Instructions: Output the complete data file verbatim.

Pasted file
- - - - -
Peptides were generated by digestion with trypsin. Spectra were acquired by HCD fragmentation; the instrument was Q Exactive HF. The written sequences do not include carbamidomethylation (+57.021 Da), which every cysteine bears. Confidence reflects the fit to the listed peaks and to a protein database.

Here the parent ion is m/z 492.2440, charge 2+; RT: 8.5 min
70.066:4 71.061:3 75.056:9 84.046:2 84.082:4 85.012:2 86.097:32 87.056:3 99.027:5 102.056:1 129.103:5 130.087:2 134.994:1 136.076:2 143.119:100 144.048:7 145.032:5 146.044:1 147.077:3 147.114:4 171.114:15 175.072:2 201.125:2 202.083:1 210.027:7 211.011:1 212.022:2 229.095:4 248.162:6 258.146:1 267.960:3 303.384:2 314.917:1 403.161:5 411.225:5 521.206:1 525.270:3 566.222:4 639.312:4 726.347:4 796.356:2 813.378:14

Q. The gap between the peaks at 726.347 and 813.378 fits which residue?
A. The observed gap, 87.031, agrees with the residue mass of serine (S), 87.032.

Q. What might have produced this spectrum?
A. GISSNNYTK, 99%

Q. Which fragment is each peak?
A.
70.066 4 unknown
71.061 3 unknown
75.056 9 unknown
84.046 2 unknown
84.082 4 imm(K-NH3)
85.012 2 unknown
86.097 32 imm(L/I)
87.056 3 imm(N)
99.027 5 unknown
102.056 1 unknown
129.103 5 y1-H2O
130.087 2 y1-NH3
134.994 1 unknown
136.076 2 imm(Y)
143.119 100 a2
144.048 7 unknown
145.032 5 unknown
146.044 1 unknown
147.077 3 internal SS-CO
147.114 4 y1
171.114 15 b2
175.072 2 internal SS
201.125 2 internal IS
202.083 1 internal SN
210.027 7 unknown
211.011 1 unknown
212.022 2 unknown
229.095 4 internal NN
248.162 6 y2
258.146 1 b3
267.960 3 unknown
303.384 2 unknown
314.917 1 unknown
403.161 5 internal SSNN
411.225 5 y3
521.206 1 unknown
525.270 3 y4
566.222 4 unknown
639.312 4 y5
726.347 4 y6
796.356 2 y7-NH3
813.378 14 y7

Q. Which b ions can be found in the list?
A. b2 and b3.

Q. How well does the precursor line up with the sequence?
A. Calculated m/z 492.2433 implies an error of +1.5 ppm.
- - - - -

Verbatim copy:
Peptides were generated by digestion with trypsin. Spectra were acquired by HCD fragmentation; the instrument was Q Exactive HF. The written sequences do not include carbamidomethylation (+57.021 Da), which every cysteine bears. Confidence reflects the fit to the listed peaks and to a protein database.

Here the parent ion is m/z 492.2440, charge 2+; RT: 8.5 min
70.066:4 71.061:3 75.056:9 84.046:2 84.082:4 85.012:2 86.097:32 87.056:3 99.027:5 102.056:1 129.103:5 130.087:2 134.994:1 136.076:2 143.119:100 144.048:7 145.032:5 146.044:1 147.077:3 147.114:4 171.114:15 175.072:2 201.125:2 202.083:1 210.027:7 211.011:1 212.022:2 229.095:4 248.162:6 258.146:1 267.960:3 303.384:2 314.917:1 403.161:5 411.225:5 521.206:1 525.270:3 566.222:4 639.312:4 726.347:4 796.356:2 813.378:14

Q. The gap between the peaks at 726.347 and 813.378 fits which residue?
A. The observed gap, 87.031, agrees with the residue mass of serine (S), 87.032.

Q. What might have produced this spectrum?
A. GISSNNYTK, 99%

Q. Which fragment is each peak?
A.
70.066 4 unknown
71.061 3 unknown
75.056 9 unknown
84.046 2 unknown
84.082 4 imm(K-NH3)
85.012 2 unknown
86.097 32 imm(L/I)
87.056 3 imm(N)
99.027 5 unknown
102.056 1 unknown
129.103 5 y1-H2O
130.087 2 y1-NH3
134.994 1 unknown
136.076 2 imm(Y)
143.119 100 a2
144.048 7 unknown
145.032 5 unknown
146.044 1 unknown
147.077 3 internal SS-CO
147.114 4 y1
171.114 15 b2
175.072 2 internal SS
201.125 2 internal IS
202.083 1 internal SN
210.027 7 unknown
211.011 1 unknown
212.022 2 unknown
229.095 4 internal NN
248.162 6 y2
258.146 1 b3
267.960 3 unknown
303.384 2 unknown
314.917 1 unknown
403.161 5 internal SSNN
411.225 5 y3
521.206 1 unknown
525.270 3 y4
566.222 4 unknown
639.312 4 y5
726.347 4 y6
796.356 2 y7-NH3
813.378 14 y7

Q. Which b ions can be found in the list?
A. b2 and b3.

Q. How well does the precursor line up with the sequence?
A. Calculated m/z 492.2433 implies an error of +1.5 ppm.